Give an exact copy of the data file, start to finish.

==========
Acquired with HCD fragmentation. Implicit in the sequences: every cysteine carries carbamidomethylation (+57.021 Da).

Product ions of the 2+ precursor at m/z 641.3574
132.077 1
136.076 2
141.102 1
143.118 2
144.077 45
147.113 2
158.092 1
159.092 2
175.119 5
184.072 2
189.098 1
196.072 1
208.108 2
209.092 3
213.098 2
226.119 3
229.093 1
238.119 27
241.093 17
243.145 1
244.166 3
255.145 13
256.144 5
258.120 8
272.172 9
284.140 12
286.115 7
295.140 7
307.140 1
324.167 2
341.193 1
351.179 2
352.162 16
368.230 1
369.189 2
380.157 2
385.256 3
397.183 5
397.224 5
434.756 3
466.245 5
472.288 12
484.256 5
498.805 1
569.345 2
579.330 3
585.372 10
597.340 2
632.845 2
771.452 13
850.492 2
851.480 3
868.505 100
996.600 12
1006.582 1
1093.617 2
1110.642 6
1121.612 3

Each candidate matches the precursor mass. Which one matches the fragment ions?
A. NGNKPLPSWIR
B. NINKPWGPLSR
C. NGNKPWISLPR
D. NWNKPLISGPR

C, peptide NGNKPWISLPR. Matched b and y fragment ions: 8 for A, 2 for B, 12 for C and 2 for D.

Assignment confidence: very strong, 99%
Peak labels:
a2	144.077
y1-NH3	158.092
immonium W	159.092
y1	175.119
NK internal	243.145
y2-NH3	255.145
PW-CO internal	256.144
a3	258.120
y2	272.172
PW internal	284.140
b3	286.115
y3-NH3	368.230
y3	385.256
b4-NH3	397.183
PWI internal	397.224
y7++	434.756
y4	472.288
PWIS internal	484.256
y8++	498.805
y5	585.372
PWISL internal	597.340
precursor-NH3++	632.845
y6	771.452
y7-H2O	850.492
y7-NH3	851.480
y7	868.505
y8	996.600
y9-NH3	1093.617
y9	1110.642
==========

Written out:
Acquired with HCD fragmentation. Implicit in the sequences: every cysteine carries carbamidomethylation (+57.021 Da).

Product ions of the 2+ precursor at m/z 641.3574
132.077 1
136.076 2
141.102 1
143.118 2
144.077 45
147.113 2
158.092 1
159.092 2
175.119 5
184.072 2
189.098 1
196.072 1
208.108 2
209.092 3
213.098 2
226.119 3
229.093 1
238.119 27
241.093 17
243.145 1
244.166 3
255.145 13
256.144 5
258.120 8
272.172 9
284.140 12
286.115 7
295.140 7
307.140 1
324.167 2
341.193 1
351.179 2
352.162 16
368.230 1
369.189 2
380.157 2
385.256 3
397.183 5
397.224 5
434.756 3
466.245 5
472.288 12
484.256 5
498.805 1
569.345 2
579.330 3
585.372 10
597.340 2
632.845 2
771.452 13
850.492 2
851.480 3
868.505 100
996.600 12
1006.582 1
1093.617 2
1110.642 6
1121.612 3

Each candidate matches the precursor mass. Which one matches the fragment ions?
A. NGNKPLPSWIR
B. NINKPWGPLSR
C. NGNKPWISLPR
D. NWNKPLISGPR

C, peptide NGNKPWISLPR. Matched b and y fragment ions: 8 for A, 2 for B, 12 for C and 2 for D.

Assignment confidence: very strong, 99%
Peak labels:
a2	144.077
y1-NH3	158.092
immonium W	159.092
y1	175.119
NK internal	243.145
y2-NH3	255.145
PW-CO internal	256.144
a3	258.120
y2	272.172
PW internal	284.140
b3	286.115
y3-NH3	368.230
y3	385.256
b4-NH3	397.183
PWI internal	397.224
y7++	434.756
y4	472.288
PWIS internal	484.256
y8++	498.805
y5	585.372
PWISL internal	597.340
precursor-NH3++	632.845
y6	771.452
y7-H2O	850.492
y7-NH3	851.480
y7	868.505
y8	996.600
y9-NH3	1093.617
y9	1110.642